Borderline Personality Disorder in Adolescence

The Importance of Early Diagnosis

Posted Apr 02, 2017

Until recent years many clinicians avoided offering the diagnosis of Borderline Personality Disorder (BPD) for adolescents.  Since BPD is considered a more pervasive and persistent diagnosis, it seemed premature to label teenagers with a potentially stigmatizing personality disorder, since their personalities are still forming.  Additionally, the characteristics of BPD are similar to those of typical adolescent struggles--unstable sense of identity, moodiness, impulsivity, strained interpersonal relationships, etc.  Therefore, many therapists hesitated to distinguish borderline traits from normality.  But distinctions can be made.  An angry teen may yell and slam doors.  A borderline teen will throw a lamp through the window, cut on himself, and run away.  After a romantic break-up,a typical adolescent will grieve the loss, and turn to friends for consoling.  A borderline teenager may isolate with feelings of hopelessness and act on suicidal feelings.

Many child therapists recognize distinctive dimensions of BPD in childhood and adolescence.  One study of young adults1 indicated that BPD symptoms were most severe and consistent from ages 14 to 17, then declining over the years into the mid-20's.  Unfortunately, psychiatric symptoms in adolescents may be minimized or camouflaged by other, more blatant problems, such as depression, anxiety, or substance abuse.  When BPD complicates another illness, as is frequently the case, prognosis becomes more guarded.  In all medical illnesses, and especially in psychiatric disorders, early intervention is important.  Several psychotherapeutic models have been adapted for utilization with teenagers, including, most prominently, Dialectical Behavioral Therapy and Mentalization Based Therapy.  Medications have not usually proven helpful, except for treatment of collateral illnesses, such as depression.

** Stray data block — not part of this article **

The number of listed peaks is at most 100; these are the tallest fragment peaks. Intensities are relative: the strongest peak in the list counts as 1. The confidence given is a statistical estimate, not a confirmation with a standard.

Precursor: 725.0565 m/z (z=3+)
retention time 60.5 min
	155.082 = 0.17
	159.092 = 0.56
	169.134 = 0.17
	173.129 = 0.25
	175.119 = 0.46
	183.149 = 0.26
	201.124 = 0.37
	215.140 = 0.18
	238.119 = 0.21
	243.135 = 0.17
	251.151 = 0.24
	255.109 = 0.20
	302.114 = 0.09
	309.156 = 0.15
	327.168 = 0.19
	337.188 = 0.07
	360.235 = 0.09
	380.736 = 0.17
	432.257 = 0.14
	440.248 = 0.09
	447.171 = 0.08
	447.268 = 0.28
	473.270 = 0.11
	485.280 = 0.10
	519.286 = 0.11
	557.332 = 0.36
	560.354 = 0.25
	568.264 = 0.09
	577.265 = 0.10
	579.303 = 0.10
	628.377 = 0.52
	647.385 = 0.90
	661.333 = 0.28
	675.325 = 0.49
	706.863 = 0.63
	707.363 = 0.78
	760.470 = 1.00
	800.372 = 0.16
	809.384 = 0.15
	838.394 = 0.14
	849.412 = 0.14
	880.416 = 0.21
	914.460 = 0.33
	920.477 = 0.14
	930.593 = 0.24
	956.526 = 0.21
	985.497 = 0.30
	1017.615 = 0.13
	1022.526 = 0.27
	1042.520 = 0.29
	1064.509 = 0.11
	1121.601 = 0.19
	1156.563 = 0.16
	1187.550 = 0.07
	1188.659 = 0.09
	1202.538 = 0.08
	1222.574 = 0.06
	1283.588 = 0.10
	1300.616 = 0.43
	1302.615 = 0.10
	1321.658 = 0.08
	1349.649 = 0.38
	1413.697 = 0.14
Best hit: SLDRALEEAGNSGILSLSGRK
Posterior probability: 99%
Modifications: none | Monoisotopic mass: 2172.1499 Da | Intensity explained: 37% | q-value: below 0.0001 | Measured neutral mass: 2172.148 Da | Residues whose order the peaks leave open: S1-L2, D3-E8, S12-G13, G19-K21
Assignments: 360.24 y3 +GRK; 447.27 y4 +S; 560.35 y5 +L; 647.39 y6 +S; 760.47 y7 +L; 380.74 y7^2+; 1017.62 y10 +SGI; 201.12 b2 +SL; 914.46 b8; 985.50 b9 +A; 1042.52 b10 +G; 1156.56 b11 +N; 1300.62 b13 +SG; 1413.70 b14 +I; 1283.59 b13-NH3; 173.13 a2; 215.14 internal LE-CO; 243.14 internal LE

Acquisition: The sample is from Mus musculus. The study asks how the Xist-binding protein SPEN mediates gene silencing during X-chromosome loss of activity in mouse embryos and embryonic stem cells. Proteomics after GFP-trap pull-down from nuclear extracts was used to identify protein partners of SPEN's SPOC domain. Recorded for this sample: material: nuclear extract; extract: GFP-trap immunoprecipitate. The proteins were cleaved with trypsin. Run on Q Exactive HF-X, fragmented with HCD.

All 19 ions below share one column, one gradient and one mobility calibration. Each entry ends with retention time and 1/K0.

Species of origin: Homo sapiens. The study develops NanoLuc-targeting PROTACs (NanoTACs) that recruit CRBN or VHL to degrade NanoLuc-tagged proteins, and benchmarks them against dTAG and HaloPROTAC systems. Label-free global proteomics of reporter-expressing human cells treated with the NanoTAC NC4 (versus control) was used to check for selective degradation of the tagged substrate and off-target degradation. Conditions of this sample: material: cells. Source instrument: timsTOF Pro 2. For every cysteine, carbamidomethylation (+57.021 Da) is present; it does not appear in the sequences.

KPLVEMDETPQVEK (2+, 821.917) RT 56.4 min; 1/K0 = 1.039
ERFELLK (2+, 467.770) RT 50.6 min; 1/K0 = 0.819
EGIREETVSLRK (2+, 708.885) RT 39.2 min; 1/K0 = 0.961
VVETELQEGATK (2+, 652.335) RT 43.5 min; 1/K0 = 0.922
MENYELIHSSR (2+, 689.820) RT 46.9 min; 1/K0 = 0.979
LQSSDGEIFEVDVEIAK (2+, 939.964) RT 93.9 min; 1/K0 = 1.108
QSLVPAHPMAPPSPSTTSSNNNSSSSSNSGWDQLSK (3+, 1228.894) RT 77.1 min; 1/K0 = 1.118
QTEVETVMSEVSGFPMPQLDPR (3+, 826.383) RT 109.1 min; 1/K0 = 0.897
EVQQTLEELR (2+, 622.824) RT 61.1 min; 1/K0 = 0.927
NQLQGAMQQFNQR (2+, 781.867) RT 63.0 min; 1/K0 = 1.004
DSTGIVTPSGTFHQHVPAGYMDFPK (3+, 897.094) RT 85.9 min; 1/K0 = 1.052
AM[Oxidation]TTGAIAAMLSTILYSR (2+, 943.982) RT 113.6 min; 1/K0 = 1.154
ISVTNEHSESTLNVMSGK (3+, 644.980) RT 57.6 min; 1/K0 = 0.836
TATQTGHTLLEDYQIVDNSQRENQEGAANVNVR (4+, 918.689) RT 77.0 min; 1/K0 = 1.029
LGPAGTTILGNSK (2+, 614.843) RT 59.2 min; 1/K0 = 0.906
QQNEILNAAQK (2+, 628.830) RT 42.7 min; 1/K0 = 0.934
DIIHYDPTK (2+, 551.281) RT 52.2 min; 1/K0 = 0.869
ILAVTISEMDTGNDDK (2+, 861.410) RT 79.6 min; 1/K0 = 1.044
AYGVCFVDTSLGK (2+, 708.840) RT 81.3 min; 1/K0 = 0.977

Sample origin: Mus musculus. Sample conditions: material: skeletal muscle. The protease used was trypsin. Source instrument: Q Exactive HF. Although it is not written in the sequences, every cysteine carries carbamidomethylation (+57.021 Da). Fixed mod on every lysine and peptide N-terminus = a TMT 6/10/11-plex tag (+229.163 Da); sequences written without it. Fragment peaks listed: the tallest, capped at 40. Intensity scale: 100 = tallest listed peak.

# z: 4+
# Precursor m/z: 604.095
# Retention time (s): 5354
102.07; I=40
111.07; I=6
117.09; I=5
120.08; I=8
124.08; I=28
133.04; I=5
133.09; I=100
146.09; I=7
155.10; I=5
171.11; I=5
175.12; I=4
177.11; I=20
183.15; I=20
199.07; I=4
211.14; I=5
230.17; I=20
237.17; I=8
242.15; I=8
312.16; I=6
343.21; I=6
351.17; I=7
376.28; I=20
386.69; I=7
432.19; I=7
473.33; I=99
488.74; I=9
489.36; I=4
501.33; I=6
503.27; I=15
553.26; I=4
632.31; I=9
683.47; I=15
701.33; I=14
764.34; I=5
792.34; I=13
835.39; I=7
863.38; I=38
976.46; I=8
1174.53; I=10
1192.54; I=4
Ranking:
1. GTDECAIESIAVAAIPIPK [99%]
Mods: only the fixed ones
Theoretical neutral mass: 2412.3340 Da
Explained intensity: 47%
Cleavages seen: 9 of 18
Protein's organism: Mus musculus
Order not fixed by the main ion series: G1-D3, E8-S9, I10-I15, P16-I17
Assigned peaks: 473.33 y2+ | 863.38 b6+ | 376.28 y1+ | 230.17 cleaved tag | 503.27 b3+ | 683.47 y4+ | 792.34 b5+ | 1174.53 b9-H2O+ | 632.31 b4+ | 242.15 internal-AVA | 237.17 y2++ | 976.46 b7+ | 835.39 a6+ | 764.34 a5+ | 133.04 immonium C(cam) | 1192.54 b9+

Research suggests that BPD symptoms in adolescence are less anchored and may respond more robustly to intervention.2    In later years, borderline features may be more ingrained.  Thus, this is a critical period in which to initiate treatment. 

References

1. Bornovalova, M.A., et al. Stability, Change, and Heritability of Borderline Personality Disorder Traits from Adolescence to Adulthood: A Longitudinal Twin Study. Development and Psychopathology.(2009); 21 (4): 1335-1353.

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2. Chanen, A.M., McCutcheon, L. Prevention and Early Intervention for Borderline Personality Disorder: Current Status and Recent Evidence. British Journal of Psychiatry. (2013); 202 (s54): s 24-29.